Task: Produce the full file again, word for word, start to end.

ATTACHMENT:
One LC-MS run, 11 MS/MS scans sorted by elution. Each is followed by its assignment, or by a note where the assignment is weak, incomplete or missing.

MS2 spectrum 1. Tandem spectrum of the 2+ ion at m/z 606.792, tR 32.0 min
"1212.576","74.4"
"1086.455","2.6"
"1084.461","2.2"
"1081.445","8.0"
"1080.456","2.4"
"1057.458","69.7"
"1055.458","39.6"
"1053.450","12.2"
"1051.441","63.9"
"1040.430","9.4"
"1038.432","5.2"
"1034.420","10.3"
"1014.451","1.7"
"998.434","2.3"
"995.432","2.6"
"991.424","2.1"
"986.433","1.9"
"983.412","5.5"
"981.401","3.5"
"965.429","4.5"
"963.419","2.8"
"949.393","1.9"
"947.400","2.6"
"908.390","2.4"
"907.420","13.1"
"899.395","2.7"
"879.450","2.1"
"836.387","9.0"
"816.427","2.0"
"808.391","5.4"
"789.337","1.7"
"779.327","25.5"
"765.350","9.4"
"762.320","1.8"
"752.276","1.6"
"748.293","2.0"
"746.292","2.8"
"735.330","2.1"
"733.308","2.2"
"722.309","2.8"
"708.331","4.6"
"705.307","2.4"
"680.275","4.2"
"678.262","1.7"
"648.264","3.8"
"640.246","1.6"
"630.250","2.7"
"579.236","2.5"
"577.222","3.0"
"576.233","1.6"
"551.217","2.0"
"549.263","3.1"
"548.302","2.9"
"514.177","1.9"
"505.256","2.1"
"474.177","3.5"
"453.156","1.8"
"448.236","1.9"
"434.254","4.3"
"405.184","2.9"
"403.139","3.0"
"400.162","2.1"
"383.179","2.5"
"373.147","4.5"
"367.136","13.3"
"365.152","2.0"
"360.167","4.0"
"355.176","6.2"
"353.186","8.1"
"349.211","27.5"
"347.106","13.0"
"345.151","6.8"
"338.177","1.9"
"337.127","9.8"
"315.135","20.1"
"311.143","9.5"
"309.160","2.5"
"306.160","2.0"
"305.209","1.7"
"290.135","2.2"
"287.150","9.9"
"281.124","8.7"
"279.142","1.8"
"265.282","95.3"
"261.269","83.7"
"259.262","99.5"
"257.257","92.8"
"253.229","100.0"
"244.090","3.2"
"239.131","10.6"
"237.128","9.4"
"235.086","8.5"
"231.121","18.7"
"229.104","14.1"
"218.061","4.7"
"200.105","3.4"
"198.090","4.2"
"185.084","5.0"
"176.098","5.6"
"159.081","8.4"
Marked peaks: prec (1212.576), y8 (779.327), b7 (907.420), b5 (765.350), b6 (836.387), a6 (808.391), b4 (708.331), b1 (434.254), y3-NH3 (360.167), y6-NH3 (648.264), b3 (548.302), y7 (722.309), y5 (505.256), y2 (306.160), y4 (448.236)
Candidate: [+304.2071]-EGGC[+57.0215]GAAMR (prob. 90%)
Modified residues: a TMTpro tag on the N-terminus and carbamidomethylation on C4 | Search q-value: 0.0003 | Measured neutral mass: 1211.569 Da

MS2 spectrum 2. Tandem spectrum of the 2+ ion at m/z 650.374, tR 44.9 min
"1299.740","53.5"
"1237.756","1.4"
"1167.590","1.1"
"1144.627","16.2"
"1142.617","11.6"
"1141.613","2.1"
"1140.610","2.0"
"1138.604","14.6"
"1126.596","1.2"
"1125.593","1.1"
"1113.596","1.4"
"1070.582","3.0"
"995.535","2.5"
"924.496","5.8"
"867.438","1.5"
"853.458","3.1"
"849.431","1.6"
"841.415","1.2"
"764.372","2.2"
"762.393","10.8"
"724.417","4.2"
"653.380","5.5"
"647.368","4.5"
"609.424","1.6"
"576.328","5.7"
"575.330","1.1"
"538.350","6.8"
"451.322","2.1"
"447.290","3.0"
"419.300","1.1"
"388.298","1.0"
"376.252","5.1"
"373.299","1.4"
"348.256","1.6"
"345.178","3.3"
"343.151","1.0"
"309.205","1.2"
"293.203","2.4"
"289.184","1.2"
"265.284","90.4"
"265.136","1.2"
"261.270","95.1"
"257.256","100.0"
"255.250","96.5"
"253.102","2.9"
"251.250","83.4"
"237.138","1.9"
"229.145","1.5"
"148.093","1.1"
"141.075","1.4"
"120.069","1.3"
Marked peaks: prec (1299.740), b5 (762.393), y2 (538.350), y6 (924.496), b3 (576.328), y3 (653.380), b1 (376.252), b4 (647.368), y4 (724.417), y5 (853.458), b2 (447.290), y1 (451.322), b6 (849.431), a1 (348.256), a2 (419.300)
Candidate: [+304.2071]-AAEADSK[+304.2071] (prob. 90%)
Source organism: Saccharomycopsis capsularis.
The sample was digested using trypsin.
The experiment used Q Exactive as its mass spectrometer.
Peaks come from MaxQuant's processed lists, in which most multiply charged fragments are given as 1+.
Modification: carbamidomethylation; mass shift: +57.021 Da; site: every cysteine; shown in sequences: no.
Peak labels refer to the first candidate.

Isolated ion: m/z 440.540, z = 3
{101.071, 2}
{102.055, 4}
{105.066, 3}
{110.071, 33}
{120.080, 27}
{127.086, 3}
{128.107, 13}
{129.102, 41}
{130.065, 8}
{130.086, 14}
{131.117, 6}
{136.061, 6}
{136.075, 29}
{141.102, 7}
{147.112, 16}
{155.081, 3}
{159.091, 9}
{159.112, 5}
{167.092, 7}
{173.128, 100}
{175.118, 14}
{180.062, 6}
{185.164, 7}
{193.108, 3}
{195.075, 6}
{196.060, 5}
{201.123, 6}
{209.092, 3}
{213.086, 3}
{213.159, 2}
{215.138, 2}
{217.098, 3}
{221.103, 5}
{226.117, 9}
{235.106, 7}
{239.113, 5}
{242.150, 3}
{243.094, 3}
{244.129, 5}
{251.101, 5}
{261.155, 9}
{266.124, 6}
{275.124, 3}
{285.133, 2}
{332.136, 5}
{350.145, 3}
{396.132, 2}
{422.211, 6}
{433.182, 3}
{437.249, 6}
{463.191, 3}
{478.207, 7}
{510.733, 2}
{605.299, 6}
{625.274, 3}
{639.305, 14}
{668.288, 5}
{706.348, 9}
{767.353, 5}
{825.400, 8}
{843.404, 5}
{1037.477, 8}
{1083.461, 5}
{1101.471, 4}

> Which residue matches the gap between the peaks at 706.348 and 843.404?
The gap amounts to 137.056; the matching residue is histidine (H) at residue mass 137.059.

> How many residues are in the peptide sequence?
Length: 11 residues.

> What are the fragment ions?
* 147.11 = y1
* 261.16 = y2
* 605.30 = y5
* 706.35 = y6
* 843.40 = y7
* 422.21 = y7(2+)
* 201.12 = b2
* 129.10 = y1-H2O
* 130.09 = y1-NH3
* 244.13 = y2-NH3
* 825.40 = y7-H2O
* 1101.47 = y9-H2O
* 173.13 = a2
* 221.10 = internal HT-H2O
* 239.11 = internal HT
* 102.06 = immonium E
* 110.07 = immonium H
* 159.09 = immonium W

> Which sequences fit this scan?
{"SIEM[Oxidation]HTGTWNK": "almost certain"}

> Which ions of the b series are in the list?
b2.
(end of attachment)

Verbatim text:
One LC-MS run, 11 MS/MS scans sorted by elution. Each is followed by its assignment, or by a note where the assignment is weak, incomplete or missing.

MS2 spectrum 1. Tandem spectrum of the 2+ ion at m/z 606.792, tR 32.0 min
"1212.576","74.4"
"1086.455","2.6"
"1084.461","2.2"
"1081.445","8.0"
"1080.456","2.4"
"1057.458","69.7"
"1055.458","39.6"
"1053.450","12.2"
"1051.441","63.9"
"1040.430","9.4"
"1038.432","5.2"
"1034.420","10.3"
"1014.451","1.7"
"998.434","2.3"
"995.432","2.6"
"991.424","2.1"
"986.433","1.9"
"983.412","5.5"
"981.401","3.5"
"965.429","4.5"
"963.419","2.8"
"949.393","1.9"
"947.400","2.6"
"908.390","2.4"
"907.420","13.1"
"899.395","2.7"
"879.450","2.1"
"836.387","9.0"
"816.427","2.0"
"808.391","5.4"
"789.337","1.7"
"779.327","25.5"
"765.350","9.4"
"762.320","1.8"
"752.276","1.6"
"748.293","2.0"
"746.292","2.8"
"735.330","2.1"
"733.308","2.2"
"722.309","2.8"
"708.331","4.6"
"705.307","2.4"
"680.275","4.2"
"678.262","1.7"
"648.264","3.8"
"640.246","1.6"
"630.250","2.7"
"579.236","2.5"
"577.222","3.0"
"576.233","1.6"
"551.217","2.0"
"549.263","3.1"
"548.302","2.9"
"514.177","1.9"
"505.256","2.1"
"474.177","3.5"
"453.156","1.8"
"448.236","1.9"
"434.254","4.3"
"405.184","2.9"
"403.139","3.0"
"400.162","2.1"
"383.179","2.5"
"373.147","4.5"
"367.136","13.3"
"365.152","2.0"
"360.167","4.0"
"355.176","6.2"
"353.186","8.1"
"349.211","27.5"
"347.106","13.0"
"345.151","6.8"
"338.177","1.9"
"337.127","9.8"
"315.135","20.1"
"311.143","9.5"
"309.160","2.5"
"306.160","2.0"
"305.209","1.7"
"290.135","2.2"
"287.150","9.9"
"281.124","8.7"
"279.142","1.8"
"265.282","95.3"
"261.269","83.7"
"259.262","99.5"
"257.257","92.8"
"253.229","100.0"
"244.090","3.2"
"239.131","10.6"
"237.128","9.4"
"235.086","8.5"
"231.121","18.7"
"229.104","14.1"
"218.061","4.7"
"200.105","3.4"
"198.090","4.2"
"185.084","5.0"
"176.098","5.6"
"159.081","8.4"
Marked peaks: prec (1212.576), y8 (779.327), b7 (907.420), b5 (765.350), b6 (836.387), a6 (808.391), b4 (708.331), b1 (434.254), y3-NH3 (360.167), y6-NH3 (648.264), b3 (548.302), y7 (722.309), y5 (505.256), y2 (306.160), y4 (448.236)
Candidate: [+304.2071]-EGGC[+57.0215]GAAMR (prob. 90%)
Modified residues: a TMTpro tag on the N-terminus and carbamidomethylation on C4 | Search q-value: 0.0003 | Measured neutral mass: 1211.569 Da

MS2 spectrum 2. Tandem spectrum of the 2+ ion at m/z 650.374, tR 44.9 min
"1299.740","53.5"
"1237.756","1.4"
"1167.590","1.1"
"1144.627","16.2"
"1142.617","11.6"
"1141.613","2.1"
"1140.610","2.0"
"1138.604","14.6"
"1126.596","1.2"
"1125.593","1.1"
"1113.596","1.4"
"1070.582","3.0"
"995.535","2.5"
"924.496","5.8"
"867.438","1.5"
"853.458","3.1"
"849.431","1.6"
"841.415","1.2"
"764.372","2.2"
"762.393","10.8"
"724.417","4.2"
"653.380","5.5"
"647.368","4.5"
"609.424","1.6"
"576.328","5.7"
"575.330","1.1"
"538.350","6.8"
"451.322","2.1"
"447.290","3.0"
"419.300","1.1"
"388.298","1.0"
"376.252","5.1"
"373.299","1.4"
"348.256","1.6"
"345.178","3.3"
"343.151","1.0"
"309.205","1.2"
"293.203","2.4"
"289.184","1.2"
"265.284","90.4"
"265.136","1.2"
"261.270","95.1"
"257.256","100.0"
"255.250","96.5"
"253.102","2.9"
"251.250","83.4"
"237.138","1.9"
"229.145","1.5"
"148.093","1.1"
"141.075","1.4"
"120.069","1.3"
Marked peaks: prec (1299.740), b5 (762.393), y2 (538.350), y6 (924.496), b3 (576.328), y3 (653.380), b1 (376.252), b4 (647.368), y4 (724.417), y5 (853.458), b2 (447.290), y1 (451.322), b6 (849.431), a1 (348.256), a2 (419.300)
Candidate: [+304.2071]-AAEADSK[+304.2071] (prob. 90%)
Source organism: Saccharomycopsis capsularis.
The sample was digested using trypsin.
The experiment used Q Exactive as its mass spectrometer.
Peaks come from MaxQuant's processed lists, in which most multiply charged fragments are given as 1+.
Modification: carbamidomethylation; mass shift: +57.021 Da; site: every cysteine; shown in sequences: no.
Peak labels refer to the first candidate.

Isolated ion: m/z 440.540, z = 3
{101.071, 2}
{102.055, 4}
{105.066, 3}
{110.071, 33}
{120.080, 27}
{127.086, 3}
{128.107, 13}
{129.102, 41}
{130.065, 8}
{130.086, 14}
{131.117, 6}
{136.061, 6}
{136.075, 29}
{141.102, 7}
{147.112, 16}
{155.081, 3}
{159.091, 9}
{159.112, 5}
{167.092, 7}
{173.128, 100}
{175.118, 14}
{180.062, 6}
{185.164, 7}
{193.108, 3}
{195.075, 6}
{196.060, 5}
{201.123, 6}
{209.092, 3}
{213.086, 3}
{213.159, 2}
{215.138, 2}
{217.098, 3}
{221.103, 5}
{226.117, 9}
{235.106, 7}
{239.113, 5}
{242.150, 3}
{243.094, 3}
{244.129, 5}
{251.101, 5}
{261.155, 9}
{266.124, 6}
{275.124, 3}
{285.133, 2}
{332.136, 5}
{350.145, 3}
{396.132, 2}
{422.211, 6}
{433.182, 3}
{437.249, 6}
{463.191, 3}
{478.207, 7}
{510.733, 2}
{605.299, 6}
{625.274, 3}
{639.305, 14}
{668.288, 5}
{706.348, 9}
{767.353, 5}
{825.400, 8}
{843.404, 5}
{1037.477, 8}
{1083.461, 5}
{1101.471, 4}

> Which residue matches the gap between the peaks at 706.348 and 843.404?
The gap amounts to 137.056; the matching residue is histidine (H) at residue mass 137.059.

> How many residues are in the peptide sequence?
Length: 11 residues.

> What are the fragment ions?
* 147.11 = y1
* 261.16 = y2
* 605.30 = y5
* 706.35 = y6
* 843.40 = y7
* 422.21 = y7(2+)
* 201.12 = b2
* 129.10 = y1-H2O
* 130.09 = y1-NH3
* 244.13 = y2-NH3
* 825.40 = y7-H2O
* 1101.47 = y9-H2O
* 173.13 = a2
* 221.10 = internal HT-H2O
* 239.11 = internal HT
* 102.06 = immonium E
* 110.07 = immonium H
* 159.09 = immonium W

> Which sequences fit this scan?
{"SIEM[Oxidation]HTGTWNK": "almost certain"}

> Which ions of the b series are in the list?
b2.